Common drugs could help save Tasmanian devils

According to Zoos Victoria, there are fewer than 15,000 Tasmanian devils left in the wild, which is an 80 per cent drop in population since devil facial tumour disease (DFTD) first emerged in the mid-1990s.

There is some good news for the iconic ‘Tassie devils’ however, thanks to some newly published medical research showing that cholesterol-lowering drugs could help delay the spread of the deadly disease, and help protect these endangered Australian marsupials from extinction.

Devil facial tumour disease is a fatal, very aggressive form of transmissible cancer. It is spread through the transfer of living cancer cells when Tasmanian devils bite each other.

However, the metabolic drivers underlying devil facial tumour disease have not been thoroughly studied until now.

The lead researchers, Dr Manuel A. Fernández-Rojo and Dr Maria Ikonomopoulou, studied the molecular and metabolic mechanisms that drive devil facial tumour disease, and found if cholesterol synthesis was drastically reduced, the tumours did not grow.

‘Our laboratory experiments showed DFTD cells grew and spread more, using glucose as a source of energy, if they were stimulated with drugs that activated the nuclear receptor LXR (Liver-X-receptor). LXR is involved in regulating cellular cholesterol levels,’ Dr Fernández-Rojo said.

‘We used this understanding of the biology that drives the disease to examine if statins, which are drugs that inhibit cholesterol synthesis, would stop the tumour cells multiplying.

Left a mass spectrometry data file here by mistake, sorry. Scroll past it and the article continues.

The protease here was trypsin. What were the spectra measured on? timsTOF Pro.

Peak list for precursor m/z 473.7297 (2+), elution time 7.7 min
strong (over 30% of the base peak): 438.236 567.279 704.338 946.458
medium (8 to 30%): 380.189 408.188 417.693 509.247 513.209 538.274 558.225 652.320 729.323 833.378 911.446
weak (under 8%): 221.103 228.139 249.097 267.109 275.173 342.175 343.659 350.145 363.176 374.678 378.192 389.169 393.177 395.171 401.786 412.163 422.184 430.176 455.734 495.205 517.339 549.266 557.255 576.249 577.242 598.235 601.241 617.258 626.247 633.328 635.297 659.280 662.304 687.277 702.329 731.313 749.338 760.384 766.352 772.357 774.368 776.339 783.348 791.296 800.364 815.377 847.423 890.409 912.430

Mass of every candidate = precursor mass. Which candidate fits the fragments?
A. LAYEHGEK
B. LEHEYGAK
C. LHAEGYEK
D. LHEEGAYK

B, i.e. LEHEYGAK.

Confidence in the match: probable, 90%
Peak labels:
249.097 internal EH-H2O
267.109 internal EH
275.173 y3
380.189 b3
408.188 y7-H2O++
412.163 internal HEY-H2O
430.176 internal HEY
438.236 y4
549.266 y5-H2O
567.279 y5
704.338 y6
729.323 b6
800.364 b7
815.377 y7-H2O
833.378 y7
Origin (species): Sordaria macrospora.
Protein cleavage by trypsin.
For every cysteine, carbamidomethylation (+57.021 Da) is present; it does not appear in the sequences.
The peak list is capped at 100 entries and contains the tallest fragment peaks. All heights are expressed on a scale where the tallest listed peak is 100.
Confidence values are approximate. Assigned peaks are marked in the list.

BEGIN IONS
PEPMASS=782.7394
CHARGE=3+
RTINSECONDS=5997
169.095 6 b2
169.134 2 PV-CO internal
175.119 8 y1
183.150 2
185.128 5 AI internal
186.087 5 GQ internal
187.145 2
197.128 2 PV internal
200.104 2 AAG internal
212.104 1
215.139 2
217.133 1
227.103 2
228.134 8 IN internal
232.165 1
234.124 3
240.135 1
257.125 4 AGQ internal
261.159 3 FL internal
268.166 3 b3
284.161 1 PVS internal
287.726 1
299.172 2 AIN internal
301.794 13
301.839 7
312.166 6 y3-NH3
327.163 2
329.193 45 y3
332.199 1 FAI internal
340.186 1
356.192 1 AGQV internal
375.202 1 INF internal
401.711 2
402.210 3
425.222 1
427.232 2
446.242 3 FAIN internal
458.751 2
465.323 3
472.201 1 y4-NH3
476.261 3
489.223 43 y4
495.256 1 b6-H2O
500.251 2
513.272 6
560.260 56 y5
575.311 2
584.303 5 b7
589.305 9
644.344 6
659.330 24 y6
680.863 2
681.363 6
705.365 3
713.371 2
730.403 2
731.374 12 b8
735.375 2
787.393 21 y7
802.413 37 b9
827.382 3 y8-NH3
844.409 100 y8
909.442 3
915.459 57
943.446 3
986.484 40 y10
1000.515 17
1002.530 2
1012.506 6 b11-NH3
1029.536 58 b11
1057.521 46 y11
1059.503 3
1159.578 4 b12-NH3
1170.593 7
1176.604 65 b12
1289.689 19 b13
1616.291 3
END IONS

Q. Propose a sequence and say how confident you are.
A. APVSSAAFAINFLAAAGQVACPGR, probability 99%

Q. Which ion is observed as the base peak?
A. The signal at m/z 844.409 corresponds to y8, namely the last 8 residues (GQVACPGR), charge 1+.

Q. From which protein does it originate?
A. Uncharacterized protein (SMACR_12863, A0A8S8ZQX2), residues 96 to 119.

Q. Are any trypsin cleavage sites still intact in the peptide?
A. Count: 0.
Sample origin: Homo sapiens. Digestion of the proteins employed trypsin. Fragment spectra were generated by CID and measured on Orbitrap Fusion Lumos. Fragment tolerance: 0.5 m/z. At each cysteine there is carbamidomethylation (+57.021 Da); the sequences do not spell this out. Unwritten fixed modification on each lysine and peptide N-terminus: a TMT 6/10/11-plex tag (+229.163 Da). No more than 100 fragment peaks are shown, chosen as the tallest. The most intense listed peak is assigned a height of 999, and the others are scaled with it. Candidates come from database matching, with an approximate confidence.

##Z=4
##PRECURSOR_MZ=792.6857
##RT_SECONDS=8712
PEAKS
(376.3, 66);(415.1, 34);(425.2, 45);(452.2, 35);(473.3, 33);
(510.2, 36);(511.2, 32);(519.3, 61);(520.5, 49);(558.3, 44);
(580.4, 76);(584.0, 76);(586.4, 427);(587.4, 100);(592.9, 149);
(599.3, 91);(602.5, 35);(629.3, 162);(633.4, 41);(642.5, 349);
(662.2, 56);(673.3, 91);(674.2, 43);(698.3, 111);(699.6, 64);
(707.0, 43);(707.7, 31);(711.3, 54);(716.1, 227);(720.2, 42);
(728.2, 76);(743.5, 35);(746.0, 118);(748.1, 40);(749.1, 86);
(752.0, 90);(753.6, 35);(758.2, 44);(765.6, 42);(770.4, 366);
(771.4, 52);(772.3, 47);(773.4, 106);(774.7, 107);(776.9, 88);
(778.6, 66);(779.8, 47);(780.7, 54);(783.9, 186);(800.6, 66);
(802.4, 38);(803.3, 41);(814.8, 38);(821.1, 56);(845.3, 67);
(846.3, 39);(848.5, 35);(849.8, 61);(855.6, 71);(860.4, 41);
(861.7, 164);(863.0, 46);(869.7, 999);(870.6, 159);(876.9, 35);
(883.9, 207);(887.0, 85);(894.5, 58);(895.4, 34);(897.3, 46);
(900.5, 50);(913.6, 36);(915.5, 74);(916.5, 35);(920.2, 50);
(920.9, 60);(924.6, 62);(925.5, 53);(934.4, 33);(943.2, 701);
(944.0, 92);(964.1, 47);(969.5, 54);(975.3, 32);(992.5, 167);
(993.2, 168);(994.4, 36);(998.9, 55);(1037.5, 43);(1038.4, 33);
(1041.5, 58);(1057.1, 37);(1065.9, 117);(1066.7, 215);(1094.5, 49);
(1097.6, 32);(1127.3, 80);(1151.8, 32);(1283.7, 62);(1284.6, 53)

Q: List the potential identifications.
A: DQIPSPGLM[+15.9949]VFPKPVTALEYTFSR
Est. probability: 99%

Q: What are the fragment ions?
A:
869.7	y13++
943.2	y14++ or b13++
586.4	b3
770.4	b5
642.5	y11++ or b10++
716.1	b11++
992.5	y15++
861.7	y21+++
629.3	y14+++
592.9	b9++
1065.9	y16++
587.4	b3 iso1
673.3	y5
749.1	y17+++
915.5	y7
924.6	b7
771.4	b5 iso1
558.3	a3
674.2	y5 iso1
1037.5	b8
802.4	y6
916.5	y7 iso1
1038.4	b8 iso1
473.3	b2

‘We found statins reduced the growth of the devil facial tumours in the laboratory and we believe more research should now be undertaken to see whether these cholesterol-lowering drugs could be used to inhibit, or at least slow, the growth of DFTD and hopefully help protect the species.’

Dr Maria Ikonomopoulou said the research findings might also have implications for malignant and highly aggressive cancers in humans.

‘This raises the question of whether statins, which are currently prescribed for the treatment of cardiovascular disease and diabetes in humans, could also be used to help treat very aggressive human cancers such as melanoma, pancreatic or colon cancer.’

The head of QIMR Berghofer’s Cell and Molecular Biology department, Professor Grant Ramm, who was a co-author on the study said the findings highlight the benefits of researching a wide range of different diseases across species, because of the ultimate potential benefits for human health.

‘This type of cell and molecular biology research, which is being conducted in laboratories across Australia, is critical for understanding the mechanisms of diseases and identifying new therapeutic interventions to treat not only existing health conditions, but also emerging health threats in the future,’ Professor Ramm said.

The Tasmanian devil tumour cells were provided by the Tasmanian Government through the Save the Tasmanian Devil Program.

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